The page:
9 – Finalize the outlet/dimmer switch
After you have attached the outlet and dimmer, make sure that all of the wires are secure and then put on the new face plate, using the screws that should have come with it. These screws should align neatly with the predrilled holes in the electric box.
You are almost there.
10 – Wiring the fixture
Wiring the fixture is much simpler than wiring the outlet and the dimmer and by now, you should be feeling pretty comfortable with connecting wires. On the fixture you should see wires jutting out that look familiar in black, white, and copper. I’m sure by now you can guess this next step which is to connect the wires in the fixture to the wires that are coming from the cable you installed.
First, be sure to put the socket strip (that holds the light bulbs) back into place on the fixture. Then make sure to remove the outer coating of the cable just as you did when you ran it through the electrical box. Once the coating is removed with the wire strippers, you want to strip off the coating on the ends of each wire to expose the bare wire threads within. Now connect the coordinating wires together—black to black, white to white, and copper to green. Again, make sure that you wrap the wires around each other before putting on the connector. If the wires are not connected properly, your light fixture will not work.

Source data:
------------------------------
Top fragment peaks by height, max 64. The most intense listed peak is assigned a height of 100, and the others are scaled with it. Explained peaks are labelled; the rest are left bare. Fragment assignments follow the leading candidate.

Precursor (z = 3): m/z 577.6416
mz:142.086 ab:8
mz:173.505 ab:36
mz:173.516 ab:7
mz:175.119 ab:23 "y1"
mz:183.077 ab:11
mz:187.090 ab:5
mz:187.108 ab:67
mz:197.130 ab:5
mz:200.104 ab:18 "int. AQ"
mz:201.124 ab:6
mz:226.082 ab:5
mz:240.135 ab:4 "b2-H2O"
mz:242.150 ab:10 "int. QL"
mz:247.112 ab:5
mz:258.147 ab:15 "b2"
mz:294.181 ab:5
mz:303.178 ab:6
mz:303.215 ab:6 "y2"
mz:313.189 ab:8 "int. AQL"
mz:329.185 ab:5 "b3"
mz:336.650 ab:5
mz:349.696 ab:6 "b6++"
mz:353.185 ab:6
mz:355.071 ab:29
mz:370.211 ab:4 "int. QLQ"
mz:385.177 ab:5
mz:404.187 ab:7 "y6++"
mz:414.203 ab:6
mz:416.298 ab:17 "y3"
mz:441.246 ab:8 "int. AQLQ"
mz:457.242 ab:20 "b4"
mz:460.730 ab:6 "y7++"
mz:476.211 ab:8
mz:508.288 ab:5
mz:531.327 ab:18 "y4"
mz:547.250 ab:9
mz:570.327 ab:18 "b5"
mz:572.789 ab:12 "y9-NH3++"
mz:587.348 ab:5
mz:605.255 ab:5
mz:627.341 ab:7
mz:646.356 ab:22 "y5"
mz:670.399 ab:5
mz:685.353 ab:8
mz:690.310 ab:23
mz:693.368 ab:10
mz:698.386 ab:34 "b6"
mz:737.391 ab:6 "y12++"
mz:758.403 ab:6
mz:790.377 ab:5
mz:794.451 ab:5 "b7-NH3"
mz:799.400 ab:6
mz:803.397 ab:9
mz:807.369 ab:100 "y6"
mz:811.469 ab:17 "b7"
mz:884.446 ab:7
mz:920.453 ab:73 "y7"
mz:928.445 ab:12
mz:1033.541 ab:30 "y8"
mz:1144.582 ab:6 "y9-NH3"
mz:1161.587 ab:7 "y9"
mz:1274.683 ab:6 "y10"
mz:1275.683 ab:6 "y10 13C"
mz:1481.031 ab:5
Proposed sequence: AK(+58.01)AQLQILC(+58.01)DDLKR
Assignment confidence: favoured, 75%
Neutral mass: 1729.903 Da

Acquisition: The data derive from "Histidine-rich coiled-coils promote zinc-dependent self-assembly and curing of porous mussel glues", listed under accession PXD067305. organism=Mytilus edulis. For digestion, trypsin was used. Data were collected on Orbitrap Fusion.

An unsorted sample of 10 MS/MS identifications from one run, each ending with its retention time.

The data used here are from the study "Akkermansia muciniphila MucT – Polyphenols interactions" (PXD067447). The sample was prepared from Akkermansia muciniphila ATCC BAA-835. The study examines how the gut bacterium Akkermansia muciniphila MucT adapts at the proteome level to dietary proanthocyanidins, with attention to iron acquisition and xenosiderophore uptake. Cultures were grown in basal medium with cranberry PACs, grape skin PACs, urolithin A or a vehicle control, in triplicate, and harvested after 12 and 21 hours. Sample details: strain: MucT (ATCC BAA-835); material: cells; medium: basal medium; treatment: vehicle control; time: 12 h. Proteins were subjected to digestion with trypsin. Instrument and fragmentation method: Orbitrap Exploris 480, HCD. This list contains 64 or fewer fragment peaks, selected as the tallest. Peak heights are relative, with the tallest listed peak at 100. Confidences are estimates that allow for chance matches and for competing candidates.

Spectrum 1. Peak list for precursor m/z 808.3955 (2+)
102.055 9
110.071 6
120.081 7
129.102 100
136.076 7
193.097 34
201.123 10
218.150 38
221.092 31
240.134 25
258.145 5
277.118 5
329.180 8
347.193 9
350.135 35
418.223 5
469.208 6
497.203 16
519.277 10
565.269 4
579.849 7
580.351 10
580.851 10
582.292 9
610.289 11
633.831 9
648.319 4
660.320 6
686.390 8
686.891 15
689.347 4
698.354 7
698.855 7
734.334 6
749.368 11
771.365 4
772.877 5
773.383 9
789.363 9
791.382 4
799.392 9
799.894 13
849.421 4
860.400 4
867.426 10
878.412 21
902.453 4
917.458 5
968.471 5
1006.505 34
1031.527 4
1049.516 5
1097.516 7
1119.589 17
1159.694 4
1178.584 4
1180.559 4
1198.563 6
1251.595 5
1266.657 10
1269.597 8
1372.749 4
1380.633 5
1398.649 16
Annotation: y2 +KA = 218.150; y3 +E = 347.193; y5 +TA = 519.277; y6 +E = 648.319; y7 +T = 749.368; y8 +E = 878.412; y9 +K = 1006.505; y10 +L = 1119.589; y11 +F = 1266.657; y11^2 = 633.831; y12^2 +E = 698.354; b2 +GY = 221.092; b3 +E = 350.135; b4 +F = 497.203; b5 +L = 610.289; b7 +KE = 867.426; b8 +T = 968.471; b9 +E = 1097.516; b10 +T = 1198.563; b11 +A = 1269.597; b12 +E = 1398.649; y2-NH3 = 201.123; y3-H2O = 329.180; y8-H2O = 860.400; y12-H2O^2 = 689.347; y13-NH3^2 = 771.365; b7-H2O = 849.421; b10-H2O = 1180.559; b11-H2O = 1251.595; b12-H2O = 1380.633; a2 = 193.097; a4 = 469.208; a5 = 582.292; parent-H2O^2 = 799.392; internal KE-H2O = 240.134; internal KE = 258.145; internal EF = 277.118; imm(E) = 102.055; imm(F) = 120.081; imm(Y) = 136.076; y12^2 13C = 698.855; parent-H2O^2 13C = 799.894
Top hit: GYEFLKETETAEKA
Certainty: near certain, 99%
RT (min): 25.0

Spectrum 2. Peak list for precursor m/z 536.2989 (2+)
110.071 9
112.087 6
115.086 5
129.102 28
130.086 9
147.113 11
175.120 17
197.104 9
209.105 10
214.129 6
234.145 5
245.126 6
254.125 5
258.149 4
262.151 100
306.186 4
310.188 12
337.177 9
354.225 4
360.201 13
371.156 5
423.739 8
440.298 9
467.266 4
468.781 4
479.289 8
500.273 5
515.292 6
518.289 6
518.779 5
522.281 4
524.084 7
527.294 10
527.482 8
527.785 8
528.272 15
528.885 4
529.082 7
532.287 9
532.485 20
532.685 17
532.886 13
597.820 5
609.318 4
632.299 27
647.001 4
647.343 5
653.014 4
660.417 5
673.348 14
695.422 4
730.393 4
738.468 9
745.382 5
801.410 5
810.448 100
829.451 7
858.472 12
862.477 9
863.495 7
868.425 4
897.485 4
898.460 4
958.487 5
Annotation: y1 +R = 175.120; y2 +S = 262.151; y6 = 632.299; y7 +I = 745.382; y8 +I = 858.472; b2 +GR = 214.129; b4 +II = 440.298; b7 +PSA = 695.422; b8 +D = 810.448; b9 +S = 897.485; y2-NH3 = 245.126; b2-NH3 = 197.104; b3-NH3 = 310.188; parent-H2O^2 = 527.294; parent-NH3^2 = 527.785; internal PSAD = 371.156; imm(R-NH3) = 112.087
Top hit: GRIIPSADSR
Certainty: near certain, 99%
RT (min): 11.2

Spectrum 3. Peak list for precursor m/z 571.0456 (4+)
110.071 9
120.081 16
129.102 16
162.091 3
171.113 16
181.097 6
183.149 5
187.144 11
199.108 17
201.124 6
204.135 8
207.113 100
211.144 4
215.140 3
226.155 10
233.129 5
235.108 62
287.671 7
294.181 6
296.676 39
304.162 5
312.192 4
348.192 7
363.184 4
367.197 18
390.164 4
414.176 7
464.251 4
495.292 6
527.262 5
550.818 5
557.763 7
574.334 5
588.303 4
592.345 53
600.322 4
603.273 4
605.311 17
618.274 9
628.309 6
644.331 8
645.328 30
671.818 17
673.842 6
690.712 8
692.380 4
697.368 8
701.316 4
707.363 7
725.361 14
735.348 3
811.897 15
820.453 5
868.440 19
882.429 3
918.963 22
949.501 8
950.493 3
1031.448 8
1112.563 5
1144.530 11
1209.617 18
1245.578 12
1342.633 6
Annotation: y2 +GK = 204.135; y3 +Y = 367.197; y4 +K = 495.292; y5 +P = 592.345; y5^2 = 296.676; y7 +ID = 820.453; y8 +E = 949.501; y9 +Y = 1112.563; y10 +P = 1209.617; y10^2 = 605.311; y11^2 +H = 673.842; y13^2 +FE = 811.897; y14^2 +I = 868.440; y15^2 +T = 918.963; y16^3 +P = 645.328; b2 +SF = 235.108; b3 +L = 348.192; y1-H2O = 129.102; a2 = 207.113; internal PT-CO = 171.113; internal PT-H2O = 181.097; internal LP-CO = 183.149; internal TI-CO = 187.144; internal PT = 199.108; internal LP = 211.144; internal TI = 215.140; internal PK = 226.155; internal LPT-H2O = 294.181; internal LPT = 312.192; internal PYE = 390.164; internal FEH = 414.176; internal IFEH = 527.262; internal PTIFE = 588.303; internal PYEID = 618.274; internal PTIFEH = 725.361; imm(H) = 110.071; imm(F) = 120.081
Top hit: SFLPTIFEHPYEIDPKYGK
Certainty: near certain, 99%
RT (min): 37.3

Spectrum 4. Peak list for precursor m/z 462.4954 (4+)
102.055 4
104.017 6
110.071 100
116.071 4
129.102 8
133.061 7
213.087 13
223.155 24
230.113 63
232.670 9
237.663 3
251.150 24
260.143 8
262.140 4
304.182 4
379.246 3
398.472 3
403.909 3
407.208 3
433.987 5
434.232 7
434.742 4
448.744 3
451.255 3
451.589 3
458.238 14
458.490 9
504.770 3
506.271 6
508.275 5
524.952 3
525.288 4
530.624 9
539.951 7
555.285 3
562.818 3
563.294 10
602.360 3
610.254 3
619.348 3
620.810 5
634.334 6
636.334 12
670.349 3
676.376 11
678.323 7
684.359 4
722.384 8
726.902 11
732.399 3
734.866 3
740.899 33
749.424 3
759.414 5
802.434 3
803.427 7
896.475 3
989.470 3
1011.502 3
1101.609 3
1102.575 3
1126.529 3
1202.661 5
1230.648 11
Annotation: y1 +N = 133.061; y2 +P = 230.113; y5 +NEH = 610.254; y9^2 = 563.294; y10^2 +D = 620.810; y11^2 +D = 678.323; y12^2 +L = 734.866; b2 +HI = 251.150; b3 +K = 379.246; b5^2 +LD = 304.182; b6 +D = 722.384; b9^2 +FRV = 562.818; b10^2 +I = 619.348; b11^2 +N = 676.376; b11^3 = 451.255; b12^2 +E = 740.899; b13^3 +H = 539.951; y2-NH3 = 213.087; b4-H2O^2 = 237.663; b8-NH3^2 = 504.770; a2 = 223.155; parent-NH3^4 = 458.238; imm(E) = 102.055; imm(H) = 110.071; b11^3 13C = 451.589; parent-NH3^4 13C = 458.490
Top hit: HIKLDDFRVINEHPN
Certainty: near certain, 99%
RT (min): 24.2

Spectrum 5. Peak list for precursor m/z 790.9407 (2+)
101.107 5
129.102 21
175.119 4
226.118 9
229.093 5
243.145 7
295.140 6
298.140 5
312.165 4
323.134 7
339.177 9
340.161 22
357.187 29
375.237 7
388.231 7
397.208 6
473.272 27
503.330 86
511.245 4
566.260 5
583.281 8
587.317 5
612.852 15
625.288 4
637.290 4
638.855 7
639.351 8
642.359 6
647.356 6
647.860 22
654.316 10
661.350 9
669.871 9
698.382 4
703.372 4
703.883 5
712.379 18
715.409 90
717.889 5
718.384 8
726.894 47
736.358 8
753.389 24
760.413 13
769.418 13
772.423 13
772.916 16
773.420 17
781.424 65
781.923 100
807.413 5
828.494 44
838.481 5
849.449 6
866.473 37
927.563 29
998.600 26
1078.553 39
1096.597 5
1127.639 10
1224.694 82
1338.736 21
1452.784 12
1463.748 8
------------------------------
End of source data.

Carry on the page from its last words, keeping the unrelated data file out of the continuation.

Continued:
11 – Wrap up
When you are confident that the wires are properly connected, add the light bulbs. Now attach the light fixture’s cover and then turn your kitchen’s power back on by re-flipping the circuit lever.
You are ready to test your work. Turn on the light and stand back in awe.
Congratulations! You have installed your own under counter lighting!
If your light does not turn on, it means that something is not connecting right and you need to go back and check your work. Make sure that you turn the kitchen’s power off!
Start with the light fixture. Before you start taking things apart, test the light bulb on something else to make sure that it isn’t faulty. Then work your way slowly backwards verifying that the right colored wires are attached to one another. If the wires look good, check each connection to make sure that the wires are joined together. Sometimes, if you are in a hurry to get the project finished, it is easy to overlook this step and you may have forgotten to expose the wire inside the coating. The coating is there to protect the wire but will not work as a conductor for electricity so you need to make sure that the coating is removed before connecting the wire together.
After checking each wire connection and making sure that the wires are wrapped around each other, replace the cover and check to see if the outlet is at fault. Sometimes it is possible to buy a faulty outlet and this is easy to check with a voltage checker. If there is no reading, I would replace the outlet and that should solve your problem.
Have you installed under cabinet lighting before?
- 101 Ideas: Improve the bath with new lights (seattletimes.nwsource.com)
- Replacing A Chandelier (directbuy.com)
- Hot Tips on How to Save Energy On Indoor Lighting (energyguard.wordpress.com)
- 5 New Uses For Old Light Bulbs (For When You've Replaced Them All With CFLs) (greenprophet.com)
- Dimmable ceiling light? (edugeek.net)